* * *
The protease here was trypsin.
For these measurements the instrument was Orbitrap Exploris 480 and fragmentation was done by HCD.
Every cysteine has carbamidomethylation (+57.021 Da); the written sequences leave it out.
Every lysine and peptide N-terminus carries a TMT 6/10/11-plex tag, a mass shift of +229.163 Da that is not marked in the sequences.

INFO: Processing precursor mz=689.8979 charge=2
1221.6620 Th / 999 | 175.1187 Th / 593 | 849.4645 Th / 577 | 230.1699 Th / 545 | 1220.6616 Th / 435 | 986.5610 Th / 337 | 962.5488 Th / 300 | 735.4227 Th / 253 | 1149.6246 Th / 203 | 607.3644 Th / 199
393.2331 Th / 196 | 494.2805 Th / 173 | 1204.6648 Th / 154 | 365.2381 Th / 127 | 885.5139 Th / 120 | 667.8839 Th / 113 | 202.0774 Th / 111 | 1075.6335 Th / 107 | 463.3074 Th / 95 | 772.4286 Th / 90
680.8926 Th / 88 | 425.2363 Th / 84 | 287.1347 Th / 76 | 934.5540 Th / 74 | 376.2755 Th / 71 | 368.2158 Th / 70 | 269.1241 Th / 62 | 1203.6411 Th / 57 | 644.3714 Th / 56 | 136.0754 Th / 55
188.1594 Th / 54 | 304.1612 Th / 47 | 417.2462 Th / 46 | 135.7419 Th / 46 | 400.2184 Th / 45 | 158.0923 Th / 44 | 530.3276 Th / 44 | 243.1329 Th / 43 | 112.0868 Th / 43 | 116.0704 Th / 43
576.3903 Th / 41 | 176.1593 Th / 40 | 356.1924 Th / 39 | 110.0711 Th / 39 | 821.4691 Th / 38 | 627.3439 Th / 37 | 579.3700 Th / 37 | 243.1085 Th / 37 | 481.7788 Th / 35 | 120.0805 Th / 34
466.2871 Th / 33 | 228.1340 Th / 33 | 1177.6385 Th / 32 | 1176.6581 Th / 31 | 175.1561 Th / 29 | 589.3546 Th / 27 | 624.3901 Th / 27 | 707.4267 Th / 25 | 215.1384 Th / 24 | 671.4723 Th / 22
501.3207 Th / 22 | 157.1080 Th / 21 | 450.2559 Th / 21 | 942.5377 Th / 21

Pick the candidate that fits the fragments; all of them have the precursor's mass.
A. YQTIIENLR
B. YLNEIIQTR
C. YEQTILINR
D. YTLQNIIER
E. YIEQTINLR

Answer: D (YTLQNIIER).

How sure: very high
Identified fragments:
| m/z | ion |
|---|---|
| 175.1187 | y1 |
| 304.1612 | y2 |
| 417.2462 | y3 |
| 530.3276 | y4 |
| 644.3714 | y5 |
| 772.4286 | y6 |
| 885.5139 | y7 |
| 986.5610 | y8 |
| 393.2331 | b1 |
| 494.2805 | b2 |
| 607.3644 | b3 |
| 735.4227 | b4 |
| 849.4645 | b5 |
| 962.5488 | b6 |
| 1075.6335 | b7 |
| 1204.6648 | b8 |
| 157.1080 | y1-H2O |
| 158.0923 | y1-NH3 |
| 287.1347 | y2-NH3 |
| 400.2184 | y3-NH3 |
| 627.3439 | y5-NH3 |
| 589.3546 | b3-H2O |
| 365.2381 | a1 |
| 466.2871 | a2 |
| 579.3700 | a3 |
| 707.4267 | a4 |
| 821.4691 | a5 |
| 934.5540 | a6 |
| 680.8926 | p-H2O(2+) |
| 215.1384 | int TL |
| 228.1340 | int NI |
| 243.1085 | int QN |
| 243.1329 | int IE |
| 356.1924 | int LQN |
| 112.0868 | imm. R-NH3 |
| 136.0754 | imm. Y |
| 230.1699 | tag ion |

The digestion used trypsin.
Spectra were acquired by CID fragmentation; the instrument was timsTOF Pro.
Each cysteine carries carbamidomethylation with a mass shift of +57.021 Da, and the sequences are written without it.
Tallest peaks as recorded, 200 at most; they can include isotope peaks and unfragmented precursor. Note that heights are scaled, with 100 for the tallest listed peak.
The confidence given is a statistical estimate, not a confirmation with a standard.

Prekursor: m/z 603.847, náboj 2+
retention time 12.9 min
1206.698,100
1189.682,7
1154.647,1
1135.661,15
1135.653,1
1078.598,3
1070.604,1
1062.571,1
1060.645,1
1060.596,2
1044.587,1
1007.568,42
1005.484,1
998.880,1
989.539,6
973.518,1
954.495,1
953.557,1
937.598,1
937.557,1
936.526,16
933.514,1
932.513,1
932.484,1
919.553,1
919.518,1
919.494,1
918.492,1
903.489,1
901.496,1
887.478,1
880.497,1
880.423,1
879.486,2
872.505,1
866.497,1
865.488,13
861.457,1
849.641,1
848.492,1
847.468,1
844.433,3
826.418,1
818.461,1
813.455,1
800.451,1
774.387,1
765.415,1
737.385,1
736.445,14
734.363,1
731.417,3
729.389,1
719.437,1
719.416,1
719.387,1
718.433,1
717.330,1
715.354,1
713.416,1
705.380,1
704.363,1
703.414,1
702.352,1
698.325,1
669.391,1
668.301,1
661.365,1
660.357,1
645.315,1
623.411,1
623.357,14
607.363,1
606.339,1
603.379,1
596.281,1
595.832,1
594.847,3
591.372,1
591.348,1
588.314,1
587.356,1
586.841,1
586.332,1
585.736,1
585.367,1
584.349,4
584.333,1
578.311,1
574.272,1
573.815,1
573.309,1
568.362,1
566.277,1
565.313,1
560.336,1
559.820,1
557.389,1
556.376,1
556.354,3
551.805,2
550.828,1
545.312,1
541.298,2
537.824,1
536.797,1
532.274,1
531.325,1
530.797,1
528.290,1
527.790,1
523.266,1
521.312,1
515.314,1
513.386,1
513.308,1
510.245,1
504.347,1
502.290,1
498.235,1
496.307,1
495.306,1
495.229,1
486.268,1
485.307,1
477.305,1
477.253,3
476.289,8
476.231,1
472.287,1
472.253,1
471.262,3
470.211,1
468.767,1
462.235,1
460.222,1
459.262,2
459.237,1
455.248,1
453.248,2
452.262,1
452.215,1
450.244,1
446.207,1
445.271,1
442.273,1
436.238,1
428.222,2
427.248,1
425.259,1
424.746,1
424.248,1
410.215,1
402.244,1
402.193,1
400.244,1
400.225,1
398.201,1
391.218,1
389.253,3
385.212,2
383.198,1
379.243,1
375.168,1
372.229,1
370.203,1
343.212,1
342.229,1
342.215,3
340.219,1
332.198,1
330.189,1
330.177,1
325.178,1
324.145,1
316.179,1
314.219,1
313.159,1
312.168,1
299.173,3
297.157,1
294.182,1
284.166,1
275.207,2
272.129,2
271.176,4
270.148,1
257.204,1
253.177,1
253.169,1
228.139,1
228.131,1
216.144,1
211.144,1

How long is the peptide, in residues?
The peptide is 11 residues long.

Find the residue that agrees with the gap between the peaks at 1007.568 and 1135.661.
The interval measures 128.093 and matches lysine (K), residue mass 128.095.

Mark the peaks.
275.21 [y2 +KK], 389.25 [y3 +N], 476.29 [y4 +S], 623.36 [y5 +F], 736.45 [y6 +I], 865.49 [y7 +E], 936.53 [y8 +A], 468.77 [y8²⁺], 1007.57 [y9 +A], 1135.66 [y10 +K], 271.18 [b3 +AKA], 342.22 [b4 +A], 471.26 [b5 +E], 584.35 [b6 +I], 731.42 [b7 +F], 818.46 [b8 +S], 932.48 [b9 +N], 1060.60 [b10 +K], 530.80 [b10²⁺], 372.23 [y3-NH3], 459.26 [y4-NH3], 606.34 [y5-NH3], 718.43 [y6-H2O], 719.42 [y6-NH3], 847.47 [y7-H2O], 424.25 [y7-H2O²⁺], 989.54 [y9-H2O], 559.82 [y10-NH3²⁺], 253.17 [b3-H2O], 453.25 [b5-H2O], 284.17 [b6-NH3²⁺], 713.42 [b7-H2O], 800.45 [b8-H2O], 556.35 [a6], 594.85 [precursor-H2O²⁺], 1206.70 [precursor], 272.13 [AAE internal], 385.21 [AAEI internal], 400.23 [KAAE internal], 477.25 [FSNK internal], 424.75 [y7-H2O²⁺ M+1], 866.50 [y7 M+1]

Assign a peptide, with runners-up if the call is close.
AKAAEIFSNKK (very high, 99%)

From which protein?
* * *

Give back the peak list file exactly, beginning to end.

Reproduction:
The protease here was trypsin.
For these measurements the instrument was Orbitrap Exploris 480 and fragmentation was done by HCD.
Every cysteine has carbamidomethylation (+57.021 Da); the written sequences leave it out.
Every lysine and peptide N-terminus carries a TMT 6/10/11-plex tag, a mass shift of +229.163 Da that is not marked in the sequences.

INFO: Processing precursor mz=689.8979 charge=2
1221.6620 Th / 999 | 175.1187 Th / 593 | 849.4645 Th / 577 | 230.1699 Th / 545 | 1220.6616 Th / 435 | 986.5610 Th / 337 | 962.5488 Th / 300 | 735.4227 Th / 253 | 1149.6246 Th / 203 | 607.3644 Th / 199
393.2331 Th / 196 | 494.2805 Th / 173 | 1204.6648 Th / 154 | 365.2381 Th / 127 | 885.5139 Th / 120 | 667.8839 Th / 113 | 202.0774 Th / 111 | 1075.6335 Th / 107 | 463.3074 Th / 95 | 772.4286 Th / 90
680.8926 Th / 88 | 425.2363 Th / 84 | 287.1347 Th / 76 | 934.5540 Th / 74 | 376.2755 Th / 71 | 368.2158 Th / 70 | 269.1241 Th / 62 | 1203.6411 Th / 57 | 644.3714 Th / 56 | 136.0754 Th / 55
188.1594 Th / 54 | 304.1612 Th / 47 | 417.2462 Th / 46 | 135.7419 Th / 46 | 400.2184 Th / 45 | 158.0923 Th / 44 | 530.3276 Th / 44 | 243.1329 Th / 43 | 112.0868 Th / 43 | 116.0704 Th / 43
576.3903 Th / 41 | 176.1593 Th / 40 | 356.1924 Th / 39 | 110.0711 Th / 39 | 821.4691 Th / 38 | 627.3439 Th / 37 | 579.3700 Th / 37 | 243.1085 Th / 37 | 481.7788 Th / 35 | 120.0805 Th / 34
466.2871 Th / 33 | 228.1340 Th / 33 | 1177.6385 Th / 32 | 1176.6581 Th / 31 | 175.1561 Th / 29 | 589.3546 Th / 27 | 624.3901 Th / 27 | 707.4267 Th / 25 | 215.1384 Th / 24 | 671.4723 Th / 22
501.3207 Th / 22 | 157.1080 Th / 21 | 450.2559 Th / 21 | 942.5377 Th / 21

Pick the candidate that fits the fragments; all of them have the precursor's mass.
A. YQTIIENLR
B. YLNEIIQTR
C. YEQTILINR
D. YTLQNIIER
E. YIEQTINLR

Answer: D (YTLQNIIER).

How sure: very high
Identified fragments:
| m/z | ion |
|---|---|
| 175.1187 | y1 |
| 304.1612 | y2 |
| 417.2462 | y3 |
| 530.3276 | y4 |
| 644.3714 | y5 |
| 772.4286 | y6 |
| 885.5139 | y7 |
| 986.5610 | y8 |
| 393.2331 | b1 |
| 494.2805 | b2 |
| 607.3644 | b3 |
| 735.4227 | b4 |
| 849.4645 | b5 |
| 962.5488 | b6 |
| 1075.6335 | b7 |
| 1204.6648 | b8 |
| 157.1080 | y1-H2O |
| 158.0923 | y1-NH3 |
| 287.1347 | y2-NH3 |
| 400.2184 | y3-NH3 |
| 627.3439 | y5-NH3 |
| 589.3546 | b3-H2O |
| 365.2381 | a1 |
| 466.2871 | a2 |
| 579.3700 | a3 |
| 707.4267 | a4 |
| 821.4691 | a5 |
| 934.5540 | a6 |
| 680.8926 | p-H2O(2+) |
| 215.1384 | int TL |
| 228.1340 | int NI |
| 243.1085 | int QN |
| 243.1329 | int IE |
| 356.1924 | int LQN |
| 112.0868 | imm. R-NH3 |
| 136.0754 | imm. Y |
| 230.1699 | tag ion |

The digestion used trypsin.
Spectra were acquired by CID fragmentation; the instrument was timsTOF Pro.
Each cysteine carries carbamidomethylation with a mass shift of +57.021 Da, and the sequences are written without it.
Tallest peaks as recorded, 200 at most; they can include isotope peaks and unfragmented precursor. Note that heights are scaled, with 100 for the tallest listed peak.
The confidence given is a statistical estimate, not a confirmation with a standard.

Prekursor: m/z 603.847, náboj 2+
retention time 12.9 min
1206.698,100
1189.682,7
1154.647,1
1135.661,15
1135.653,1
1078.598,3
1070.604,1
1062.571,1
1060.645,1
1060.596,2
1044.587,1
1007.568,42
1005.484,1
998.880,1
989.539,6
973.518,1
954.495,1
953.557,1
937.598,1
937.557,1
936.526,16
933.514,1
932.513,1
932.484,1
919.553,1
919.518,1
919.494,1
918.492,1
903.489,1
901.496,1
887.478,1
880.497,1
880.423,1
879.486,2
872.505,1
866.497,1
865.488,13
861.457,1
849.641,1
848.492,1
847.468,1
844.433,3
826.418,1
818.461,1
813.455,1
800.451,1
774.387,1
765.415,1
737.385,1
736.445,14
734.363,1
731.417,3
729.389,1
719.437,1
719.416,1
719.387,1
718.433,1
717.330,1
715.354,1
713.416,1
705.380,1
704.363,1
703.414,1
702.352,1
698.325,1
669.391,1
668.301,1
661.365,1
660.357,1
645.315,1
623.411,1
623.357,14
607.363,1
606.339,1
603.379,1
596.281,1
595.832,1
594.847,3
591.372,1
591.348,1
588.314,1
587.356,1
586.841,1
586.332,1
585.736,1
585.367,1
584.349,4
584.333,1
578.311,1
574.272,1
573.815,1
573.309,1
568.362,1
566.277,1
565.313,1
560.336,1
559.820,1
557.389,1
556.376,1
556.354,3
551.805,2
550.828,1
545.312,1
541.298,2
537.824,1
536.797,1
532.274,1
531.325,1
530.797,1
528.290,1
527.790,1
523.266,1
521.312,1
515.314,1
513.386,1
513.308,1
510.245,1
504.347,1
502.290,1
498.235,1
496.307,1
495.306,1
495.229,1
486.268,1
485.307,1
477.305,1
477.253,3
476.289,8
476.231,1
472.287,1
472.253,1
471.262,3
470.211,1
468.767,1
462.235,1
460.222,1
459.262,2
459.237,1
455.248,1
453.248,2
452.262,1
452.215,1
450.244,1
446.207,1
445.271,1
442.273,1
436.238,1
428.222,2
427.248,1
425.259,1
424.746,1
424.248,1
410.215,1
402.244,1
402.193,1
400.244,1
400.225,1
398.201,1
391.218,1
389.253,3
385.212,2
383.198,1
379.243,1
375.168,1
372.229,1
370.203,1
343.212,1
342.229,1
342.215,3
340.219,1
332.198,1
330.189,1
330.177,1
325.178,1
324.145,1
316.179,1
314.219,1
313.159,1
312.168,1
299.173,3
297.157,1
294.182,1
284.166,1
275.207,2
272.129,2
271.176,4
270.148,1
257.204,1
253.177,1
253.169,1
228.139,1
228.131,1
216.144,1
211.144,1

How long is the peptide, in residues?
The peptide is 11 residues long.

Find the residue that agrees with the gap between the peaks at 1007.568 and 1135.661.
The interval measures 128.093 and matches lysine (K), residue mass 128.095.

Mark the peaks.
275.21 [y2 +KK], 389.25 [y3 +N], 476.29 [y4 +S], 623.36 [y5 +F], 736.45 [y6 +I], 865.49 [y7 +E], 936.53 [y8 +A], 468.77 [y8²⁺], 1007.57 [y9 +A], 1135.66 [y10 +K], 271.18 [b3 +AKA], 342.22 [b4 +A], 471.26 [b5 +E], 584.35 [b6 +I], 731.42 [b7 +F], 818.46 [b8 +S], 932.48 [b9 +N], 1060.60 [b10 +K], 530.80 [b10²⁺], 372.23 [y3-NH3], 459.26 [y4-NH3], 606.34 [y5-NH3], 718.43 [y6-H2O], 719.42 [y6-NH3], 847.47 [y7-H2O], 424.25 [y7-H2O²⁺], 989.54 [y9-H2O], 559.82 [y10-NH3²⁺], 253.17 [b3-H2O], 453.25 [b5-H2O], 284.17 [b6-NH3²⁺], 713.42 [b7-H2O], 800.45 [b8-H2O], 556.35 [a6], 594.85 [precursor-H2O²⁺], 1206.70 [precursor], 272.13 [AAE internal], 385.21 [AAEI internal], 400.23 [KAAE internal], 477.25 [FSNK internal], 424.75 [y7-H2O²⁺ M+1], 866.50 [y7 M+1]

Assign a peptide, with runners-up if the call is close.
AKAAEIFSNKK (very high, 99%)

From which protein?